Interpol calls on a team of art thieves to prevent a group of cyberterrorists from getting their hands on a large quantity of gold.
Stealing is bad. Except in Hollywood. Moreover, good thieves films form possibly the most important branch of the heist movies genre.
These works, filled with impressive action scenes, elaborate plans and ordeals, generally provide good entertainment. And when the protagonists are likeable, the audience tends to rally around them. Even more so if they are cool and calm like Danny Ocean and his gang. That of Lift does not have the charisma of George Clooney, Brad Pitt and company, or Frank Sinatra, Sammy Davis Jr. and their friends, but partly manages to charm us.
It’s the calm and not a bundle of nerves version of Kevin Hart (Central Intelligence, the new Jumanji) who plays Cyrus, leader of the team. Without being bad, he loses a little of his interest when he plays this kind of role. With the exception of the brilliant Vincent D’Onofrio (Dumb Money, Full Metal Jacket), the rest of the group is rather insipid. And above all full of clichés.
Lift is also full of lines that we have the impression of having heard elsewhere. Although screenwriter Daniel Kunka’s (12 Rounds) dialogue is elementary and his plot mechanics are overly complicated, his story has rhythm. The direction of F. Gary Gray (The Italian Job, The Fate of the Furious) certainly has something to do with it, even if his camera effects are often more flashy than spectacular. The last act at altitude still generates a good dose of adrenaline.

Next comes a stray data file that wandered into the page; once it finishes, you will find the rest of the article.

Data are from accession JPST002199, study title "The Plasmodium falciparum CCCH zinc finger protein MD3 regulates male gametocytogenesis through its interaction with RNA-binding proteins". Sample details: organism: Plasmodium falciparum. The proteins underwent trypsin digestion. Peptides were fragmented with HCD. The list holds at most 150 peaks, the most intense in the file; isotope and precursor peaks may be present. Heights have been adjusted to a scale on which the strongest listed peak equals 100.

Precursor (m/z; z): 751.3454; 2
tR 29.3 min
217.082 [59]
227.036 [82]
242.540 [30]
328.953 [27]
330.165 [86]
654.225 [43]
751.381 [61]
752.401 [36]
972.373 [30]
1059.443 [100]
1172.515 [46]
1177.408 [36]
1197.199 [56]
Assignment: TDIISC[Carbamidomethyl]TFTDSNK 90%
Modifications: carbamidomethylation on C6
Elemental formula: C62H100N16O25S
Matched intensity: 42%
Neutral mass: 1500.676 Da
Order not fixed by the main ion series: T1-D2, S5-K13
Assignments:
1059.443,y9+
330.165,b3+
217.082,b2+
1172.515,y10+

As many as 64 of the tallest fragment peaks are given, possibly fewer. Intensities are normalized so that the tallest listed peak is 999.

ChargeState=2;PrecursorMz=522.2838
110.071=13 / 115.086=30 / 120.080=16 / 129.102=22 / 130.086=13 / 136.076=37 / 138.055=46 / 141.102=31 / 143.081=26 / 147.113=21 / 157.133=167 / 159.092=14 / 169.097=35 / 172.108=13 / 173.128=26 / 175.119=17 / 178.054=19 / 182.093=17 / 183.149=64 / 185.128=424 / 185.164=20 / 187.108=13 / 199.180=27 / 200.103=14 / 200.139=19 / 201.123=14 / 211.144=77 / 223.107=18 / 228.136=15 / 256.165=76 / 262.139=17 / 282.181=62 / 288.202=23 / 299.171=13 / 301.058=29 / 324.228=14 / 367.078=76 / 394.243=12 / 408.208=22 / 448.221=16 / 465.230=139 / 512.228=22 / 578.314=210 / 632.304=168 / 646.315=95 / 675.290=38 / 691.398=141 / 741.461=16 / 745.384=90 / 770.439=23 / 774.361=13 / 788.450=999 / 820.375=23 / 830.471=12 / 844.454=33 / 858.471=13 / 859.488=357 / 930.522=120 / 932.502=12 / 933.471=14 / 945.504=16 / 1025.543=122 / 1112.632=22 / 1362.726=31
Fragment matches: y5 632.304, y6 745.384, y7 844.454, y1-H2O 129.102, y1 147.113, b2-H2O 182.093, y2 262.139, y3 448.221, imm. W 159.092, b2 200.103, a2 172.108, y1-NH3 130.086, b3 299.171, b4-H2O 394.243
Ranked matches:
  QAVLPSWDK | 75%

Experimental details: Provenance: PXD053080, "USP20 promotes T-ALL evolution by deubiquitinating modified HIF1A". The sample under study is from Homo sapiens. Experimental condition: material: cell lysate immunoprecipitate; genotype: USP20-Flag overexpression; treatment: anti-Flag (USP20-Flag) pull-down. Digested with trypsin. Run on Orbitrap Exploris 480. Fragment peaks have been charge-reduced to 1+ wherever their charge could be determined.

Cyrus’ gang attempts a mid-air heist at the behest of an Interpol executive (angry Sam Worthington), who wants to prevent the payment of half a billion in gold bars to a dangerous criminal (futile Jean Reno) to cyberterrorists. Agent Abby Gladwell (Gugu Mbatha-Raw), who has been trying to nail Cyrus for a while, is also on the mission.
In addition to good action scenes, the dynamic between the actress seen in the series Loki and Black Mirror and Kevin Hart is what works best in Lift. Their characters court each other in a fun and believable way, which lightens the story and makes it more inviting.
The soundtrack by Dominic Lewis and Guillaume Roussel resembles that of a travel agency advertisement – although the film takes us “visiting” several cities. At least Busy Earnin’, from Jungle, accompanies the credits.
Despite its many flaws, Lift can be a pleasant sight at home.